Skip to content

Pro Enhanced Web UI Sanitization

Karafka's Web UI includes a feature known as Explorer. This utility enables users to investigate data directly from Kafka topics, providing a window into the stored information that can be invaluable for debugging, data analysis, and system monitoring.

However, in the era of data protection and privacy, it's essential to ensure that sensitive information is not displayed indiscriminately. For this reason, the Explorer has been designed with data sanitization and filtering in mind. By wrapping the deserializers in a filtering layer, it is possible to sanitize or exclude portions of the payload from being presented, thus preventing the accidental display of sensitive data.

This is particularly critical if your system is configured to use encryption. When encryption is enabled, none of the data is presented by default. This is a safeguard to prevent accidental exposure of encrypted data. However, there might be instances when you need to visualize non-sensitive parts of the payload. In such scenarios, partial sanitization can be used, allowing certain non-sensitive data to be deserialized and displayed while keeping sensitive elements secure.


Karafka's Web UI Explorer was designed to keep data privacy and security at its core. Ensuring selective visibility becomes paramount as we navigate the vast expanse of information stored in Kafka topics. Karafka achieves this via a two-tiered approach:

  • Visibility Filtering: At its basic level, the decision to display or mask fundamental components of a message is made. By using the ui.visibility_filter setting, users can dictate whether they want the entire payload, all headers, and the key (if provided) to be visible or hidden. This form of filtering provides an overarching control, allowing users, for instance, to completely obscure the payload while continuing to show headers and message key.

  • Partial Payload Sanitization: For those seeking a more nuanced approach, Karafka's partial payload sanitization is the answer. This method enables granular control over the data's visibility. Instead of blanketing an entire message, it allows specific attributes within a deserialized message, such as an address or other sensitive information, to be masked. While ensuring a higher level of data security, this process necessitates additional effort and precision in its implementation.

In essence, Karafka offers both a broad-stroke and a fine-tuned approach to data visibility, ensuring that while essential information remains accessible, sensitive data is securely tucked away.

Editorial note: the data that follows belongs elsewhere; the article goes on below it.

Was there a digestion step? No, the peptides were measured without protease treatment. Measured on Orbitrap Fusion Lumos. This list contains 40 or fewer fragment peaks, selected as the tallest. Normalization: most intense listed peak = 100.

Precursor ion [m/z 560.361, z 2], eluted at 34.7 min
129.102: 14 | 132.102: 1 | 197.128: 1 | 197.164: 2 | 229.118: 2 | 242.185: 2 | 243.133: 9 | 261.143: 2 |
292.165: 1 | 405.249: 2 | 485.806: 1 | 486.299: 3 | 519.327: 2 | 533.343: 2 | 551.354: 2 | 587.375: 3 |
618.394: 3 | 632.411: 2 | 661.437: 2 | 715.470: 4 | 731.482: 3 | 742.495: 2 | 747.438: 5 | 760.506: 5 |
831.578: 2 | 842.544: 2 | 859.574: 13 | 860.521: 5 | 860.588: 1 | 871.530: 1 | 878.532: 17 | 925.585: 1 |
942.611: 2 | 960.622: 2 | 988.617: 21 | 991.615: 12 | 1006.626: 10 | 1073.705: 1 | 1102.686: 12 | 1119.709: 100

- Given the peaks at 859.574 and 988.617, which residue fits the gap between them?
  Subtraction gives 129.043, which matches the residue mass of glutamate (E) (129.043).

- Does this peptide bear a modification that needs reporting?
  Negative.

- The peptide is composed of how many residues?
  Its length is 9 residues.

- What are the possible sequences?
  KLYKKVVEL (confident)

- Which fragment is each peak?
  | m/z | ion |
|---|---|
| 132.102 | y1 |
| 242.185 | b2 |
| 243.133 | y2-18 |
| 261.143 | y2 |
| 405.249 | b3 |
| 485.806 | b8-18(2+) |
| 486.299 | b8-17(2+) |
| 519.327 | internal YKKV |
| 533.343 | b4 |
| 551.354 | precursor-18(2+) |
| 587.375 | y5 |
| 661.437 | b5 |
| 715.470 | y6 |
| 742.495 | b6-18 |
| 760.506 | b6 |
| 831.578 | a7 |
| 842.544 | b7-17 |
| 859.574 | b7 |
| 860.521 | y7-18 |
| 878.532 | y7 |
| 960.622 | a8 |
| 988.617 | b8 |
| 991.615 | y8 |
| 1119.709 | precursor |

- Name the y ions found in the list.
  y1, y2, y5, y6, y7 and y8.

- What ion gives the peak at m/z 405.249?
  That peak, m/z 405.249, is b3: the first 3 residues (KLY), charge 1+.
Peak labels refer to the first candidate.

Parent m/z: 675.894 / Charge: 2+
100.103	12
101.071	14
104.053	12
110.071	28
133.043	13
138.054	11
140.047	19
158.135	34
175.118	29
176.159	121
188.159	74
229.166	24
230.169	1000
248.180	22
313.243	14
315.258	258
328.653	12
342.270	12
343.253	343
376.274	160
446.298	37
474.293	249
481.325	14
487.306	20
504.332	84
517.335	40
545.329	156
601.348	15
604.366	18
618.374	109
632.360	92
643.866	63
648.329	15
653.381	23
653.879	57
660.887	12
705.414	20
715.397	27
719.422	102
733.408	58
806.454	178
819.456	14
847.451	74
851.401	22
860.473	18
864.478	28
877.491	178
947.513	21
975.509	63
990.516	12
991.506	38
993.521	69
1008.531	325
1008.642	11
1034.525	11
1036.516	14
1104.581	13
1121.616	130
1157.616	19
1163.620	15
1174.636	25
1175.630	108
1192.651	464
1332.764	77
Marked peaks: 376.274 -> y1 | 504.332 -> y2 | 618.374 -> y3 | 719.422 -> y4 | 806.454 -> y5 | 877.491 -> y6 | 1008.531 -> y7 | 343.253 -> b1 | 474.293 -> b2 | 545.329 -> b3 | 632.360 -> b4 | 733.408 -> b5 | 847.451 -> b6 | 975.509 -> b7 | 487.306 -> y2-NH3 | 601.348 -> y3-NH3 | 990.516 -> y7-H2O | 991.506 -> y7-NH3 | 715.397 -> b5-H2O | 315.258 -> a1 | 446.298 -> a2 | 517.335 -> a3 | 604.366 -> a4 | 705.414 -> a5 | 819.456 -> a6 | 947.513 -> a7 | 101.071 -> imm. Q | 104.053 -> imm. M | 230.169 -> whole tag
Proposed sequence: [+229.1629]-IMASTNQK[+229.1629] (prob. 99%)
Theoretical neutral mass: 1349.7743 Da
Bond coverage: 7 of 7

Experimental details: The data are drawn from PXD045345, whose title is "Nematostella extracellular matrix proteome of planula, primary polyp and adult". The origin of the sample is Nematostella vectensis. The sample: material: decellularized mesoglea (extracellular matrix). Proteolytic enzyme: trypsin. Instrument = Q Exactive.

Visibility Filtering

Two steps are needed to use your custom visibility filter:

  1. A custom visibility filter needs to be created
  2. The defined visibility filter must replace the default one via the reconfiguration.

Each visibility filter requires three methods to be present:

  1. #key? - should the message key be presented
  2. #headers? - should the headers be visible
  3. #payload? - should the payload be visible

Each method receives a message (of type ::Karafka::Messages::Message) as a parameter and returns a boolean indicating whether the corresponding part of the message (key, headers, or payload) should be visible.

Below, you can see an example of a custom visibility filter that hides all the information:

class MyCustomVisibilityFilter
  def key?(_message)

  def headers?(_message)

  def payload?(_message)

Once your filter is ready, you need to replace the default one in the configuration as follows:

Karafka::Web.setup do |config|
  # Lower the cache to 1 minute
  config.ui.visibility_filter =

Partial Payload Sanitization

To filter or sanitize part of the data to be presented in the Karafka Web-UI, it is necessary to accomplish three key things:

  1. Wrapping Deserializers with a Sanitizer Layer: The deserializers, which are responsible for converting the raw Kafka payloads into a format your application understands, need to be wrapped with a sanitizer layer. However, this sanitization should only occur in the context of the Web server. In other words, the raw data is being transformed twice: first, when it's deserialized, and again when the sanitizer filters out sensitive information before it is displayed on the Web UI.